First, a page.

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Weekly Update – Postmodernist Flurries in Fleisher-Ollman’s emerging artist show


This week’s Weekly has my review of Fleisher-Ollman’s emerging artist invitational.  Below’s the copy with some pictures.  More photos at flickr.

The world is a diminished place in “I Don’t Watch the Internet,” Fleisher-Ollman Gallery’s seventh annual emerging artist survey. A non-themed invitational that’s big on miniatures and works that whir and clack, the show rounds up modest-scale sculptures, and drawings and forlorn videos that fit with the current economic climate.

James Johnson, Stop Following Me, image courtesy Fleisher-Ollman Gallery
James Johnson, Stop Following Me, image courtesy Fleisher-Ollman Gallery

Viewers are in the land of disenchantment with nine artists who are wizards of sentimentality (or faux sentimentality). This isn’t kitsch, although, like most artists, these individuals seem to have been inspired by Jeff Koons, the master of post-modern irony and ambiguity.

James Johnson, Stop Following Me, 2009. neon sign, foam insulation, cardboard, box, extension cord. 12x48x12″ 1/5

Stop Following Me, a neon word piece by James Johnson, is the most overtly postmodern piece in the show. The fabricated neon sign is in its shipping box, lid-open, on the floor. From afar, the box emits a delicious blue light that reels you in, the hook for the passive-aggressive punchline. An edition of five, Stop Following Me is an object conflicted– like a teen who hates you yet needs a trip to the mall, please. If the piece is a comment on the dumbing-down of our whole culture, I buy it.

Cari Freno, Hold (from the Pocahantas State Park series) 2009 HD video loop, ed. 35

Videos by Cari Freno, Hold and Hang, are also highly postmodern. The artist, seen embracing a tree (in Hold) and hanging from a tree (in Hang), seems to accept and poke fun at “tree-hugging” at the same time.

Jay Hardman, Cake Block, 2009. synthetic chocolate cake, frosting, wood, concrete

Even works made from new materials—like Jay Hardman’s wonderful miniature landscapes made of chocolate cake and icing, or James Johnson’s minimalist dollhouse rooms—contribute to the ambiance of a played-out universe, a place we know and are fond of but are emotionally distanced from.

Gabriel Boyce, Green Screen 2009, aluminum tubing, plastic webbing, rivets 70 1/2 x 55 1/2 x 1″

There is cultural commentary everywhere. Gabriel Boyce’s Green Screen, a hand-fashioned “Shoji” screen made of cheap plastic webbing and bent aluminum rods is an unlikely mashup. But as a comment on American tackiness washing over something elegant, Green Screen is right on Target (ahem).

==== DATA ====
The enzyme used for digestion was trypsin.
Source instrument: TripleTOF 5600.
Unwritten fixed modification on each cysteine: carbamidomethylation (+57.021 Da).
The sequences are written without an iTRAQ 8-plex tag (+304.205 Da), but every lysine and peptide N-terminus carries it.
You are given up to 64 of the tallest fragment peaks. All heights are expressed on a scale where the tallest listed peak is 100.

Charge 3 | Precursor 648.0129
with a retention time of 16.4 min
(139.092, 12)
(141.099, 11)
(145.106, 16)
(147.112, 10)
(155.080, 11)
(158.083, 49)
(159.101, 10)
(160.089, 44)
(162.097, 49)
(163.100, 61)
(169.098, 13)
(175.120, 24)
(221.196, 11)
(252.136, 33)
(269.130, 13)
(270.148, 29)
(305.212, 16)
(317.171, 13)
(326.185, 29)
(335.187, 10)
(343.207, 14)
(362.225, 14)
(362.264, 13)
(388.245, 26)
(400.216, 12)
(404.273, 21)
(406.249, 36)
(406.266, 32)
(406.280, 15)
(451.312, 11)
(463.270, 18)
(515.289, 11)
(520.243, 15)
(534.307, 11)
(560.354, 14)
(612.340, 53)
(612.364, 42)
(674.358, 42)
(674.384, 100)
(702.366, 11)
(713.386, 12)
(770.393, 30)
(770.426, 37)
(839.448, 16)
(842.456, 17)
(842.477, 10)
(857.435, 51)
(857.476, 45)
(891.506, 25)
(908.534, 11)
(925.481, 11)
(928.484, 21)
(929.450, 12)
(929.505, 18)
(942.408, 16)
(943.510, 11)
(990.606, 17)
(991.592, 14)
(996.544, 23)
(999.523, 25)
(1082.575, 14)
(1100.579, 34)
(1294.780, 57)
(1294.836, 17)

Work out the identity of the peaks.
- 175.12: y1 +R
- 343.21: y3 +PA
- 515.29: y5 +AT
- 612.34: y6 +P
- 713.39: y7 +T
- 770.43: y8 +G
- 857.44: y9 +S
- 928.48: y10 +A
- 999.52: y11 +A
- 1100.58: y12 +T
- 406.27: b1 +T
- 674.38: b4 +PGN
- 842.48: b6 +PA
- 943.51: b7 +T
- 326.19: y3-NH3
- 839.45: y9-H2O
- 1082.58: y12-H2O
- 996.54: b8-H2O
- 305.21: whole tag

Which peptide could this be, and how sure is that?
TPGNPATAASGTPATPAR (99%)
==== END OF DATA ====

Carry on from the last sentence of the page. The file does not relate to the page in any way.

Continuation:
Jordan Griska, Gas Pump, 2009. vintage 1960s gas pump, hydraulics, 53x24x18″

Jordan Griska’s Gas Pump, a real pump reduced to child’s size by a series of origami folds in the metal frame, feels cautionary. The piece (which smells vaguely of gas) is somehow both cute and monstrous.

Ashley John Pigford, 28,770 Megabytes, 2008. computer hard drives, micro controller, electronics, wood, wire. 36x34x6″

Ashley John Pigford’s interactive computer-part gizmos clack and knock wood (literally, with wooden mallets on xylophone keys) when you push a button. The hacked and neutered electronics are reduced to court jesters—vehicles of entertainment. And John Broderick Heron’s table-top construction landscapes teetering on sticks show a world completely out of whack.

Installation shot, with Jay Hardman’s Vacancy in foreground and Sarah Laina Koljonen’s Comma Scroll, rear, on wall

In a weird twist, most of the drawings in the show (apart from a series of small works by Boyce) feature small items scaled to supersize proportions. Sarah Laina Koljonen’s Comma Scroll puffs up and elongates several commas to ridiculous proportions, a comical play on the lack of commas in eastern grammar — or, perhaps, the super abundance of commas, in western grammar. Sebastien Leclercq’s monumental faux graph paper drawings (blue pencil on paper) likewise elevate the lowly graphing sheets to gargantuan proportions for risible ends.

A big dose of postmodernism might not be your cup of tea this holiday season, but this show will keep you smiling.

“I Don’t Watch the Internet.” Through Jan. 16. Fleisher-Ollman Gallery, 1616 Walnut St. 215.545.7562.